Should libraries start their own, more trustworthy Facebook?

Public discontent with Facebook‘s arrogant privacy policies, and its ever-intrusive commercialism in general, keeps growing.

Could it be time for libraries—perhaps allied with academic institutions, newspapers and other local media—to start their own more trustworthy Facebook? A project for the Digital Public Library of America?

The existing Facebook would not go away; but at least people would have an alternative, especially for permanent archiving of family photos and other content that Facebook is trying to monetize now, but won’t necessarily keep around forever. What happens after you die? How permanent will Facebook memorial pages really be? With or without competition from libraries, Facebook might not exist a decade from now. It is, after all, a corporation dependent on sustainable mastery of evolving technology. And the sharp decline in the stock, even if it’s fully reversed, shows the company might not be as sound financially as Wall Street originally believed. Within the past year or so, I myself tried Facebook to advertise a book. A loser in terms of cost-effectiveness. GM felt the same way even after advertising more expensive products. Who says Facebook is definitely forever?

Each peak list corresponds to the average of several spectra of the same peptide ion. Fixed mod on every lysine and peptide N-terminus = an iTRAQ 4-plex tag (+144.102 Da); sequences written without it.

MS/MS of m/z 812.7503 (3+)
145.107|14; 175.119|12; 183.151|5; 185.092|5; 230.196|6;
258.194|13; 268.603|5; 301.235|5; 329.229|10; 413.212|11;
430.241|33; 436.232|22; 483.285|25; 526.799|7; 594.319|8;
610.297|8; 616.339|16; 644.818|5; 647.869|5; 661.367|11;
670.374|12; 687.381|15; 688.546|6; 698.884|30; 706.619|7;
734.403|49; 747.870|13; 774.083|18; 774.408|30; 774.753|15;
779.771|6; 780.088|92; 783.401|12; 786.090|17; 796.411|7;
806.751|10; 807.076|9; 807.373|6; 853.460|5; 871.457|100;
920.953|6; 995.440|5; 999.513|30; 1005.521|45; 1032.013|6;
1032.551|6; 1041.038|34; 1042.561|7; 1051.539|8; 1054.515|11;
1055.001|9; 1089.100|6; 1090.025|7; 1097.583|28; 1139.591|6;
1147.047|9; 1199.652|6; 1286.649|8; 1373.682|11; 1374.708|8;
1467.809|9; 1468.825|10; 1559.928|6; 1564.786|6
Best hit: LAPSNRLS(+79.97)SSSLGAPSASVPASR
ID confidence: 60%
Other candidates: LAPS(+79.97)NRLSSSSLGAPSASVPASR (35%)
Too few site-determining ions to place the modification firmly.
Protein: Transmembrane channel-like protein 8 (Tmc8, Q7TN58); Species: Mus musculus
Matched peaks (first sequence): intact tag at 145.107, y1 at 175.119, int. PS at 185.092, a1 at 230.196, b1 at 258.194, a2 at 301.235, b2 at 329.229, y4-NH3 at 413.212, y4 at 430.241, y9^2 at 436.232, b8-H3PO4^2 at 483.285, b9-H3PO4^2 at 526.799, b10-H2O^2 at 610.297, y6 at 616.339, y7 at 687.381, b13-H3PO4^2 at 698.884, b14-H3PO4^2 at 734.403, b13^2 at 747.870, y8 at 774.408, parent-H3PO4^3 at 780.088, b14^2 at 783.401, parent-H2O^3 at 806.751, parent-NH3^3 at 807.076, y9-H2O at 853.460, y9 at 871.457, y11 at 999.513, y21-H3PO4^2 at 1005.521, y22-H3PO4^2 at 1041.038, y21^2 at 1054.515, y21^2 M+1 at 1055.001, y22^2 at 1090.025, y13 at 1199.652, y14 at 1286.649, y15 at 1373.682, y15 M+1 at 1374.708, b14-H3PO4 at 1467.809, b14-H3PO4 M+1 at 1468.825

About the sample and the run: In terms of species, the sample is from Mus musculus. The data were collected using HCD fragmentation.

By contrast, budget pressures notwithstanding, public libraries have already established a track record as enduring institutions. If nothing else, library archives and genealogy records would benefit from the capture of spontaneous posts when users consented. What’s more, instead of generating ads starring victims, Likes could create pointers to library content that people truly appreciated and wanted their photos to be used with. I love the fact that librarians tend to be privacy hawks. Exactly what social media services need!

Let me emphasize that I am not suggesting that libraries should deliberately seek to put Facebook out of business. Rather I believe that Americans—and others, throughout the world—need less obnoxious, noncommercial alternatives. Here’s to different business models!

Note: I’m a small shareholder in Google, and everything I’ve said about Facebook would apply to Google as well—particularly given its new emphasis on social media.

More on the newspaper angle: With strict privacy protections in place—more than Facebook has!—newspapers could pick up items that people wanted to publicize. Also newspapers could promote library offerings. Imagine the linking synergies possible. I’ve already made a case for libraries as incubators of informed civic debate. Meanwhile you can go here for more thoughts on the benefits of library-newspaper alliances.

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2 Comments

on “Should libraries start their own, more trustworthy Facebook?
2 Comments on “Should libraries start their own, more trustworthy Facebook?
  1. Pingback: On relevance, standards and collaborative leadership | It's Not About the Books

    • Concerning BuddyPress, methinks there’s a lot more to this than just the software, especially if the goal among other things is long-term preservation. Much and perhaps most of the money would need to go for administration, for example. As for the general issue of libaries getting involved, I feel more strongly than ever about this—given people’s increasing dependence on Facebook and the rest despite privacy concerns and others. DR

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